Thursday, January 23, 2020
Buck Rogers: "Journey to Oasis"
In "Journey to Oasis," the Earth is on the verge of war with the secretive Zikarians, a militaristic alien race with a dark secret. Specifically, the Zikarians are double or hybrid entities: they boast human-like heads attached to humanoid bodies, but each exists symbiotically. In short, Zikarians and can remove their heads and their bodies still function on their own.
No one on the Searcher is aware of this strange fact, as Buck (Gil Gerard) and Wilma (Erin Gray) are assigned to transport the Zikarian Ambassador, Duvoe (Mark Lenard) to a peace conference in the city of Oasis on the planet R4. Unfortunately, all around Oasis is a wasteland, a "depository of failed experiments" and "genetic garbage dump" going back thousands of years.
Buck and Wilma's shuttle, with Duvoe and Dr. Goodfellow (Wilfred Hyde-White) and Hawk (Thom Christopher) aboard, goes down in the wasteland, and the crew must make for Oasis, and the peace conference, on foot. The Zikarians will declare war, and destroy the Searcher, if Duvoe does not attend the conference on time.
On the planet surface, Buck and Duvoe clash, in part because Wilma knows him from a mission years earlier. She admires him, and is attracted to him, but Duvoe does not wish her to learn his secret.
The survivors of the shuttle crash make for Oasis, but must contend with a little blue imp, ODX (Felix Silla), and an invisible warlord who guards the only path to the city, and peace conference...
Stretched out to almost interminable length at two parts (or two hours), "Journey to Oasis" is a horribly sloppy episode of Buck Rogers in the 25th Century (1978-1981), and one that shows off the new format to poor effect.
Where to begin on this one?
Throughout the location shooting, it is abundantly plain that Wilfred Hyde-White's role of Dr. Goodfellow is being played by a double, one who doesn't very closely resemble him. No doubt that this was an expedient because of the actor's advanced age, at this point. But still...
Similarly, there's a strong disconnect, visually, between the location footage, and the footage shot with the primary actors on a sound-stage. The soundstage looks appropriate to Star Trek, circa its third season, in 1969, with its abundantly fake paper mâché rocks. But this episode aired in 1981.
ODX's bight blue make-up, meanwhile, has visible edges where the paint job just...stops.
And Buck's final battle over the chasm, with the invisible warlord and his glow-in-the-dark sword, is rendered with fast motion photography. The result is that the final confrontation looks ridiculous. It doesn't help that the bridge Buck traverses doesn't appear to be more than three or four feet off the ground, and it is very short in length. This episode clearly runs smack into budgetary problems that impacted the design and execution of the episode's major sets.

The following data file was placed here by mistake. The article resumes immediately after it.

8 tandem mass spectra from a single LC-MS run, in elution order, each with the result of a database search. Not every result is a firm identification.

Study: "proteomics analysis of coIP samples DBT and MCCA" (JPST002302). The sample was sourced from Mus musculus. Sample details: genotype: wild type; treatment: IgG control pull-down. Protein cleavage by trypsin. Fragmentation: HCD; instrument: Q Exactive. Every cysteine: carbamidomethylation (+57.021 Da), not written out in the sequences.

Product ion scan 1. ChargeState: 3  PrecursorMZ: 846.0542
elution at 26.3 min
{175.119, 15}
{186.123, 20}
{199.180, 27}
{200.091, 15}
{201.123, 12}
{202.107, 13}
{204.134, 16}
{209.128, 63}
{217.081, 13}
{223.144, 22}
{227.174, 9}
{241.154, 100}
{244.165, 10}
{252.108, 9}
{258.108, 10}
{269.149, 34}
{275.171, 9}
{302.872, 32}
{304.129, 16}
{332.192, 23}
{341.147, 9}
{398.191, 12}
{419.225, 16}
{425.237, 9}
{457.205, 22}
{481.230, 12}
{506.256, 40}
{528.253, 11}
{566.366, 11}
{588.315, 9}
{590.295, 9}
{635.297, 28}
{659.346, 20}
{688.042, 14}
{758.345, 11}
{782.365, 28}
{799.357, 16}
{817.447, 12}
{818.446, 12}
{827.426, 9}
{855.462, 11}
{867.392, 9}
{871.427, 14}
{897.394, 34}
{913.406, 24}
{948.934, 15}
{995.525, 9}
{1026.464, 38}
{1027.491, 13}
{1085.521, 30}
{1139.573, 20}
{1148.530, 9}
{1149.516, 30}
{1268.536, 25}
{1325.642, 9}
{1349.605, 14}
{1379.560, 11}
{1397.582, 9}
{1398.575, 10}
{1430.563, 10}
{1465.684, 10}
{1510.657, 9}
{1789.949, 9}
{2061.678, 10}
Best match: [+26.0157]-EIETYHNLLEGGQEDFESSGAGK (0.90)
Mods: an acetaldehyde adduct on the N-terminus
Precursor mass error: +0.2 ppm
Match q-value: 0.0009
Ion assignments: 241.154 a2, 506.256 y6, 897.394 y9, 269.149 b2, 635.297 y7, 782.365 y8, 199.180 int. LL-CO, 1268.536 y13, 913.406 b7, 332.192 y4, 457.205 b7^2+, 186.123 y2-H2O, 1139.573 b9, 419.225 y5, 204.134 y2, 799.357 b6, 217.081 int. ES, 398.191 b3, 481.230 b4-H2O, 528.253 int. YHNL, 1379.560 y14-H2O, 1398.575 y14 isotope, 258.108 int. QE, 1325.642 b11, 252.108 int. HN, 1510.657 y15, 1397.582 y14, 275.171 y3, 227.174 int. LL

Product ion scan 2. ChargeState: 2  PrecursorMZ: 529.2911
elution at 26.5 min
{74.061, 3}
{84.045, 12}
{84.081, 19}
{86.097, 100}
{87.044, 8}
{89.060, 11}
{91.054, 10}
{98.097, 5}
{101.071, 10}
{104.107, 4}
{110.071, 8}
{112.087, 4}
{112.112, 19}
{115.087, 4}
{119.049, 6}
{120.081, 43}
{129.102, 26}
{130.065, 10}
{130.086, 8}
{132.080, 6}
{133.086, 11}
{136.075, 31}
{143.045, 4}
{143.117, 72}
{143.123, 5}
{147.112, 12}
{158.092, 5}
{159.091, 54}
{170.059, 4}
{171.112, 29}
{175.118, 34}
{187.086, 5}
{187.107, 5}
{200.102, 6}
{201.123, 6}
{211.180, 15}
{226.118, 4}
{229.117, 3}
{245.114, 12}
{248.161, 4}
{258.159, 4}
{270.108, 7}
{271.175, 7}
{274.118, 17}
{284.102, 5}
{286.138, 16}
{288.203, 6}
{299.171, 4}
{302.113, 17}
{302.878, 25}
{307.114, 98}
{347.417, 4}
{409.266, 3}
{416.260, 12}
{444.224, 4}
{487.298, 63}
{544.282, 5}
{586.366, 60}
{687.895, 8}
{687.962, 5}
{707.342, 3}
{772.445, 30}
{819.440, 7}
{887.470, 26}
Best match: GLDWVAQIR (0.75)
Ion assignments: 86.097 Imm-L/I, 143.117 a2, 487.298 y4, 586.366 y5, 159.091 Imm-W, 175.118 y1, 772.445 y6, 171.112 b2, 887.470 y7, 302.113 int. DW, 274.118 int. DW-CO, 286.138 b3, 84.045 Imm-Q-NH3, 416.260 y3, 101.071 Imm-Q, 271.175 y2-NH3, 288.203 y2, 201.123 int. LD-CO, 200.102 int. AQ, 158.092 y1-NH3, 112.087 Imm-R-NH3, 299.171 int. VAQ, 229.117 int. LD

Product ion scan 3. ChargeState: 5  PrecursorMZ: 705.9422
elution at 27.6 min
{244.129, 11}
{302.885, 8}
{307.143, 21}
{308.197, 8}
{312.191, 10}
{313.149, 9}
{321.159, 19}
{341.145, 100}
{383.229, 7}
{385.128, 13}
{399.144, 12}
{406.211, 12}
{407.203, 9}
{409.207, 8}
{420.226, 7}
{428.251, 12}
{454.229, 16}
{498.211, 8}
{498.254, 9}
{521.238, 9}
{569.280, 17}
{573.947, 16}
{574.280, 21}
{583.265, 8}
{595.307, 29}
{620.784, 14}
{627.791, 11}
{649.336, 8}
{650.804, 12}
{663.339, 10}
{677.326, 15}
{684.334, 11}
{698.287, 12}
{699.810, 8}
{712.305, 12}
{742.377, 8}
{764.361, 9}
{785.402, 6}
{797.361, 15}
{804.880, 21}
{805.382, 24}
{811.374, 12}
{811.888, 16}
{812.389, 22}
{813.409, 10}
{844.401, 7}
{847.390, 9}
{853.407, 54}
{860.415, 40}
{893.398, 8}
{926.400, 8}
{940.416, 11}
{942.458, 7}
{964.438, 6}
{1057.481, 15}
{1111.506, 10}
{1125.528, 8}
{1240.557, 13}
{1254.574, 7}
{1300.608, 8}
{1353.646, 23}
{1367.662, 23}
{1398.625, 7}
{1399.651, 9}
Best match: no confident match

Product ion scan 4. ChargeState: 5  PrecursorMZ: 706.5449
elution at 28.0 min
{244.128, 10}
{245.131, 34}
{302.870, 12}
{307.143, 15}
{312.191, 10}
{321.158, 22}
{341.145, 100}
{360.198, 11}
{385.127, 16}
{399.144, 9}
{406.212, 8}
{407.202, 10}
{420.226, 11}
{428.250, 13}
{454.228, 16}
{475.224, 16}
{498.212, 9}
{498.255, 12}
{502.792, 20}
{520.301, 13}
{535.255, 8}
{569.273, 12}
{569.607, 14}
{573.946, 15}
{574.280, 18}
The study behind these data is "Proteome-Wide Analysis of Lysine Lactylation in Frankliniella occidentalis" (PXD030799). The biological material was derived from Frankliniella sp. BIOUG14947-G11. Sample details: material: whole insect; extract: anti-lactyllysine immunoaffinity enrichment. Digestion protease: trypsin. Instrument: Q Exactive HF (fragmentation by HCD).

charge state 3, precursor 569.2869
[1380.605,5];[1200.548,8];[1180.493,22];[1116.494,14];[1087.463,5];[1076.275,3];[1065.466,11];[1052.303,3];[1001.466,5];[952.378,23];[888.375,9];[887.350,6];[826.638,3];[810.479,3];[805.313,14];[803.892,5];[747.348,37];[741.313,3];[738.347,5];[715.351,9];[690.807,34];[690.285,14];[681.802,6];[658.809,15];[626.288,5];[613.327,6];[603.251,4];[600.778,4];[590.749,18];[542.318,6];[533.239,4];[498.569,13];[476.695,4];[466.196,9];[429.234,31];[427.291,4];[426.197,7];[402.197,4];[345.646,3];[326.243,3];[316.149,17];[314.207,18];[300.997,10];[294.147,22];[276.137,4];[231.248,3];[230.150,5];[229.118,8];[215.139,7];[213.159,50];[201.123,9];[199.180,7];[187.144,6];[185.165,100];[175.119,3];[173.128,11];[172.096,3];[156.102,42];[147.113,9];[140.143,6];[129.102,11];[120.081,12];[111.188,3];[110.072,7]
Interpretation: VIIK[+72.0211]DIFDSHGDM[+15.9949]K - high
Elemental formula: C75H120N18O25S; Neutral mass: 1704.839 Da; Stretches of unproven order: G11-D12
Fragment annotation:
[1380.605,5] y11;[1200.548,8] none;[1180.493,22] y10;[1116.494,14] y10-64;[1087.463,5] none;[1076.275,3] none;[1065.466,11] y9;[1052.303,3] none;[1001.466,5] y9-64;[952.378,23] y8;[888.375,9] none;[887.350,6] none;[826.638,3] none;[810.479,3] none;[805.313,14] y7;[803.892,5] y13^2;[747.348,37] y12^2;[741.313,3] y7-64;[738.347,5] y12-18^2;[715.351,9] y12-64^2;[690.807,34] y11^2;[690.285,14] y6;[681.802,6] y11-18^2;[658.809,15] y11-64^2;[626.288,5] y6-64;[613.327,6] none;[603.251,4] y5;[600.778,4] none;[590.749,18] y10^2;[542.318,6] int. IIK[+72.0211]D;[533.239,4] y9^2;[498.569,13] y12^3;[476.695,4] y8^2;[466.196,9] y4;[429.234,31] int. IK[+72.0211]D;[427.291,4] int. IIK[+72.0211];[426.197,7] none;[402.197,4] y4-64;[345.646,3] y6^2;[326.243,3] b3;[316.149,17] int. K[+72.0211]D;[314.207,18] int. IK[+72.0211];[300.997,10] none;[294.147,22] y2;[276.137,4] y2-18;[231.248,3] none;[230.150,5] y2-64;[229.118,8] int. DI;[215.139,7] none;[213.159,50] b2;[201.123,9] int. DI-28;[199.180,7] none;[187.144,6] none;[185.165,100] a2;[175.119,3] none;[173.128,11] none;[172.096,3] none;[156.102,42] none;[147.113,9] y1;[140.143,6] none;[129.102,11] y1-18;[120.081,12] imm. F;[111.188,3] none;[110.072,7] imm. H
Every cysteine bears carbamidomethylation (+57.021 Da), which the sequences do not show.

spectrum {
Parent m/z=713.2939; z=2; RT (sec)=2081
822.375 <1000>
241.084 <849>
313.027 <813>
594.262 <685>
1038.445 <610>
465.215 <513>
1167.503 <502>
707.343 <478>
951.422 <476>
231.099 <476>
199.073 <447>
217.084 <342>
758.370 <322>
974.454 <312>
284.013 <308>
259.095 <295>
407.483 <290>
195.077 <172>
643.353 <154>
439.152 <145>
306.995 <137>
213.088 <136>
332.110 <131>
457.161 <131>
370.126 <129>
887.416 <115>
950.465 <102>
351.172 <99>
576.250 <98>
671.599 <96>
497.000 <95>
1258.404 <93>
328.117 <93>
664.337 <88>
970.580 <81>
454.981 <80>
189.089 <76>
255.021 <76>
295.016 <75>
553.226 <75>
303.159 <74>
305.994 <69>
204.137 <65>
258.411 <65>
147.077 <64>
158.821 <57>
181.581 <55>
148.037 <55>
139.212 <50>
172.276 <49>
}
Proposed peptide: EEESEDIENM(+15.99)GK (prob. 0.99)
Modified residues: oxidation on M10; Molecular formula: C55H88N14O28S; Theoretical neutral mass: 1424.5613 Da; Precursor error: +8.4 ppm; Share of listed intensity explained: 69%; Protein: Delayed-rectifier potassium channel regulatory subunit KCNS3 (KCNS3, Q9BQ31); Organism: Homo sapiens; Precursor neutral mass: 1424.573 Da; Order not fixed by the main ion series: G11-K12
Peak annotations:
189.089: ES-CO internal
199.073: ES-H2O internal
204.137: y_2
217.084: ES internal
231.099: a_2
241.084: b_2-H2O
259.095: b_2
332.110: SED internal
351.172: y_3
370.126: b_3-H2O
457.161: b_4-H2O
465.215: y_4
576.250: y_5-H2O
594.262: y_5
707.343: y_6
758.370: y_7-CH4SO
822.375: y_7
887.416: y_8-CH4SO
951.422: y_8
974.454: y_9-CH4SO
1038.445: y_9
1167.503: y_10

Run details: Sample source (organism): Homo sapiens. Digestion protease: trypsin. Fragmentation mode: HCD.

The shuttle in this episode, similarly, is from Battlestar Galactica (1978-1979), and doesn't look like a product of Earth technology. It's a cheap leftover. The Searcher shuttlecraft changes designs virtually every week in the second season. Maybe the exploratory ship carried lots of different shuttle types?
Meanwhile, the script treats Wilma badly. When she sees that cannibals have decapitated their prey and jammed their heads on pikes, she screams at the top of her lungs like a child. She's a colonel in the military, and has seen things, in many episodes, that are far more terrifying than severed heads. The episode makes Wilma react in this unprofessional manner so that audiences will believe she would reject Duvoe, since he too has a severed head, or whatever.
I know, it's all ridiculous, and in the service of a thin plot: a trek across the desert to reach a peace conference in time.
On the other hand, one can see that the show was, at this point, at least still trying. There is an impressive miniature for the Zikarian ships on display and I applaud the effort to fill in Wilma's back history, even if it doesn't seem consistent of what we know of recent Earth history, from the series' first season.
It is also nice that there is the idea, here, no matter how half-unearthed, that Buck may actually be jealous of Wilma's affection for Duvoe. Too often in the first season, the relationship between Buck and Wilma is undefined. Here, we know that he possesses deep feelings for her.
Casting Mark Lenard as Duvoe is a good call, too, though he has played alien ambassadors before (Sarek), of course, and his role here is ridiculous, and made even more ridiculous by his bad, curly wig.
Lenard plays an important scene with his "severed" head hoisted up between two hands (perhaps his own, perhaps not), and the effect is just silly beyond measure. He is an actor of such dignity, and yet there is little dignified about the design of his character in "Journey to Oasis." At one point, it's clear Lenard's head is jutting out from a large rock, while his actual body is hidden inside it. He shouts orders at his headless body, which is walking around aimlessly.
Again, the mind boggles that anyone thought this was a good idea, or would have looked anything but silly.
All in all, one can't help but think that "Journey to Oasis" would have been a tighter, more effective story at just one hour in duration. A lot of the sloppy execution might have been featured less prominently or mitigated by breezing past it as fast possible.
Next week, a much better installment: "The Guardians."